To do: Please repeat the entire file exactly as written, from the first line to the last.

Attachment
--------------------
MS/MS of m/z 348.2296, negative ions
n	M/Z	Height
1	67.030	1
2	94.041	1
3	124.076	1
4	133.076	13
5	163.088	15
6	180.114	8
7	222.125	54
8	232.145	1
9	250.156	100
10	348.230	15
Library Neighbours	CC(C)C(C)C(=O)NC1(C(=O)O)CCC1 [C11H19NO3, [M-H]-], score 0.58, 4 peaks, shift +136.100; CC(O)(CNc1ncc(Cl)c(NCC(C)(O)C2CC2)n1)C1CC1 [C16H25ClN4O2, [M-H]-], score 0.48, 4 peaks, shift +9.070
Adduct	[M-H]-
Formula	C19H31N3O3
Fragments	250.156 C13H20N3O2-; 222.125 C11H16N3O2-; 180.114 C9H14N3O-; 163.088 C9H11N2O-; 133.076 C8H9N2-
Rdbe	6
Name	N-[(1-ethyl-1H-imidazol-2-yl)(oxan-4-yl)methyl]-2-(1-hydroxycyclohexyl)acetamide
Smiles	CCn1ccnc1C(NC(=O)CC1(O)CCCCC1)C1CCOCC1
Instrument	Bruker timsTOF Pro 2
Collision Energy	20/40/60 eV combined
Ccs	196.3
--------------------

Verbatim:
MS/MS of m/z 348.2296, negative ions
n	M/Z	Height
1	67.030	1
2	94.041	1
3	124.076	1
4	133.076	13
5	163.088	15
6	180.114	8
7	222.125	54
8	232.145	1
9	250.156	100
10	348.230	15
Library Neighbours	CC(C)C(C)C(=O)NC1(C(=O)O)CCC1 [C11H19NO3, [M-H]-], score 0.58, 4 peaks, shift +136.100; CC(O)(CNc1ncc(Cl)c(NCC(C)(O)C2CC2)n1)C1CC1 [C16H25ClN4O2, [M-H]-], score 0.48, 4 peaks, shift +9.070
Adduct	[M-H]-
Formula	C19H31N3O3
Fragments	250.156 C13H20N3O2-; 222.125 C11H16N3O2-; 180.114 C9H14N3O-; 163.088 C9H11N2O-; 133.076 C8H9N2-
Rdbe	6
Name	N-[(1-ethyl-1H-imidazol-2-yl)(oxan-4-yl)methyl]-2-(1-hydroxycyclohexyl)acetamide
Smiles	CCn1ccnc1C(NC(=O)CC1(O)CCCCC1)C1CCOCC1
Instrument	Bruker timsTOF Pro 2
Collision Energy	20/40/60 eV combined
Ccs	196.3